Memory[edit]

Honorary cadet of the Moscow Higher Military Command School of the Russian Armed Forces.

References[edit]

  1. ^ The Russian Higher School of Social Sciences https://ru.wikipedia.org/wiki/Русская_высшая_школа_общественных_наук
  2. ^ Salman Rejsin, Lexicon of Yiddish Literature, Vilna, 1928, Volume 1 (p.p. 485-7)
  3. ^ Official History of the Jewish Labour Bund, Volume II (New York, 1962)
  4. ^ Jacob Salutsky in The Party Builder, March 21, 1914, pg. 1.
  5. ^ Theodore Draper, American Communism and Soviet Russia. New York: Viking Press, 1957; p. 168
  6. ^ "Dr. M. Goldfarb Will Return to Russia," Advance, 18 May 1917, pp. 1-2.
  7. ^ Stockholm Conference, The Public. 1917, 29 June, p.p.628-629
  8. ^ Russian State Archive of Socio-Political History (RGASPI) - fond 495, opis’ 65a, delo 13497, list 12
  9. ^ Joshua Meyers, “A Portrait of Transition: From the Bund to Bolshevism in the Russian Revolution,” Jewish Social Studies: History, Culture, Society n.s. 24, no. 2 (Winter 2019): 107–134. Copyright © 2019 The Trustees of Indiana University. doi: 10.2979/jewisocistud.24.2.09
  10. ^ Archive of Jewish History, Volume 8, p.p. 156-177 (Rosspen, Moscow, 2016)
  11. ^ Joshua Meyers, “A Portrait of Transition: From the Bund to Bolshevism in the Russian Revolution,” Jewish Social Studies: History, Culture, Society n.s. 24, no. 2 (Winter 2019): 107–134. Copyright © 2019 The Trustees of Indiana University. doi: 10.2979/jewisocistud.24.2.09.
  12. ^ The General Directorate of military education: Ministry of Defence of the Russian Federation - Encyclopedia http://encyclopedia.mil.ru/encyclopedia/dictionary/details_rvsn.htm?id=5376@morfDictionary
  13. ^ Ster Elisavetskiy. General Petrovsky biography, Institute of Jewish Studies, Kyiv, 2002, the International Solomon University, Ukraine
  14. ^ The Order № 565 of April 15, 1924. The Deputy Chairman of the Revolutionary Military Council of the Soviet Union M.Frunze, Military Gazette, number 16, 1924, p. 66
  15. ^ Francis Beckett: Rose between thorns, The Guardian, United Kingdom, June, 24, 2004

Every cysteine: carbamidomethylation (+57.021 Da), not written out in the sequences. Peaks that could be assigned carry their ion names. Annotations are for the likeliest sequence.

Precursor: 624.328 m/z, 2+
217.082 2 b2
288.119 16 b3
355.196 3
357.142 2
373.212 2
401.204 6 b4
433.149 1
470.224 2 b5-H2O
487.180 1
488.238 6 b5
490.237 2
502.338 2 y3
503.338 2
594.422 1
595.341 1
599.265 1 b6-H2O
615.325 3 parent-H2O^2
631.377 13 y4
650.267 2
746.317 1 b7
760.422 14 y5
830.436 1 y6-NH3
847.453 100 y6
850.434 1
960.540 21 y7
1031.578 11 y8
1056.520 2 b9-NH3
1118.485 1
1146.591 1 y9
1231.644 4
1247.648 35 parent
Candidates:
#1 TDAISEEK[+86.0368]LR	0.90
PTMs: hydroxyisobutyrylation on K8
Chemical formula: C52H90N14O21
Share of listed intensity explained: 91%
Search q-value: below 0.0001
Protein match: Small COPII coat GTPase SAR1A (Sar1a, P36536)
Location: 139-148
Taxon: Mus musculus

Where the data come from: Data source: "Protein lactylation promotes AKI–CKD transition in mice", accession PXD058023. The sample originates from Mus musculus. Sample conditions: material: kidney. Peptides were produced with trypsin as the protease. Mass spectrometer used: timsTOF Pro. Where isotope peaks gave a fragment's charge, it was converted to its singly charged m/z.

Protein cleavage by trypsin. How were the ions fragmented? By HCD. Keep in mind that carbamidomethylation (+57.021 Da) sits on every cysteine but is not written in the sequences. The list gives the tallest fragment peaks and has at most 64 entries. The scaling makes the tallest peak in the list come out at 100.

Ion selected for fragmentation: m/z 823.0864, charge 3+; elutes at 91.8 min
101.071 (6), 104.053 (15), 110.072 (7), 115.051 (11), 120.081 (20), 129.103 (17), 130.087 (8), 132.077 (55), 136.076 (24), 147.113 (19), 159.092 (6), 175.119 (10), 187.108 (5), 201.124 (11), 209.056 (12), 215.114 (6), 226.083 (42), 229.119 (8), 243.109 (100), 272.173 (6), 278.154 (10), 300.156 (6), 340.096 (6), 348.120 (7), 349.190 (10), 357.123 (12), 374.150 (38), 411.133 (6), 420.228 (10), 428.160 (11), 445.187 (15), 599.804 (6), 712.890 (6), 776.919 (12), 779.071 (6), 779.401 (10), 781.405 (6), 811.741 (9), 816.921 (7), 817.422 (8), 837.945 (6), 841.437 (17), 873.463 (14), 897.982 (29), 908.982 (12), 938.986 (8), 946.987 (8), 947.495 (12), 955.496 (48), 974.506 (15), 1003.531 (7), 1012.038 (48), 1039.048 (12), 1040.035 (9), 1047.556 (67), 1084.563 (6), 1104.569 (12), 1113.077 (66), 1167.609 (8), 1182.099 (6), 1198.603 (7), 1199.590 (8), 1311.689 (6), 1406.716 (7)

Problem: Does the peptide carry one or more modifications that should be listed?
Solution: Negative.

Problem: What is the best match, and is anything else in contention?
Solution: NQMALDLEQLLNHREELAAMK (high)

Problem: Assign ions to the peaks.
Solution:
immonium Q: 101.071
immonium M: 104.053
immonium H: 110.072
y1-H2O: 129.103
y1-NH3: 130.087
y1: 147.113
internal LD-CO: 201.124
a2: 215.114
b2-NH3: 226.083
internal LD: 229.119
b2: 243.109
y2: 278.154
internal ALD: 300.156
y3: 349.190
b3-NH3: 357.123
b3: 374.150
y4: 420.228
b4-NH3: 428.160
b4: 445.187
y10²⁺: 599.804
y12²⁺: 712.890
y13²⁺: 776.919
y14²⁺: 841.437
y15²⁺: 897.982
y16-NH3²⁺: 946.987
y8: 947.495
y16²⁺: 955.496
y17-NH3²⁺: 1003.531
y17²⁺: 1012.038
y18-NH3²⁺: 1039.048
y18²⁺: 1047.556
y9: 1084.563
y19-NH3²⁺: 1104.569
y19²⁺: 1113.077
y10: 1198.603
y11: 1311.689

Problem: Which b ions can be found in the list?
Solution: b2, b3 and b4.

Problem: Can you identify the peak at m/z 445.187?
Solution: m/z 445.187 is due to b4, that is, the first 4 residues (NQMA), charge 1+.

16. ^ Archive of Jewish history, Volume 7, (p.p. 225-241)
  17. ^ Labour list of D.Petrovsky, Main Archival Administration of the Soviet Union, Ministry of Internal Affairs, letter number 2284 of 08/04/1958
  18. ^ David Petrovsky “A reconstruction of engineering and technical education” 1930 http://alkruglov.narod.ru/z-petrovsk.pdf
  19. ^ S.I. Zinoviev, V.B. Panov, A.G. Gorshenev.Higher education institutions, Great Soviet Encyclopedia, 3rd Edition, 1969-1978
  20. ^ A.L Arefiev, M.A. Arefiev Engineering and technical education in Russia in figures. 2012 http://www.socioprognoz.ru/files/File/publ/Inkzenerno_technicheckoe.pdf
  21. ^ Joshua Meyers, “A Portrait of Transition: From the Bund to Bolshevism in the Russian Revolution,” Jewish Social Studies: History, Culture, Society n.s. 24, no. 2 (Winter 2019): 107–134. Copyright © 2019 The Trustees of Indiana University. doi: 10.2979/jewisocistud.24.2.09.
  22. ^ Francis Beckett: Stalin's British victims, United Kingdom, 2004, p.55
  23. ^ Joshua Meyers, “A Portrait of Transition: From the Bund to Bolshevism in the Russian Revolution,” Jewish Social Studies: History, Culture, Society n.s. 24, no. 2 (Winter 2019): 107–134. Copyright © 2019 The Trustees of Indiana University. doi: 10.2979/jewisocistud.24.2.09.
  24. ^ The Central Archive, Federal Security Service, Russia
  25. ^ Francis Beckett: Stalin’s British victims, United Kingdom, 2004
  26. ^ Francis Beckett: Stalin's British victims, United Kingdom, 2004, p.184
  27. ^ Francis Beckett: Stalin’s British victims, United Kingdom, 2004, p.184
  28. ^ Francis Beckett: Stalin’s British victims, United Kingdom, 2004, p.185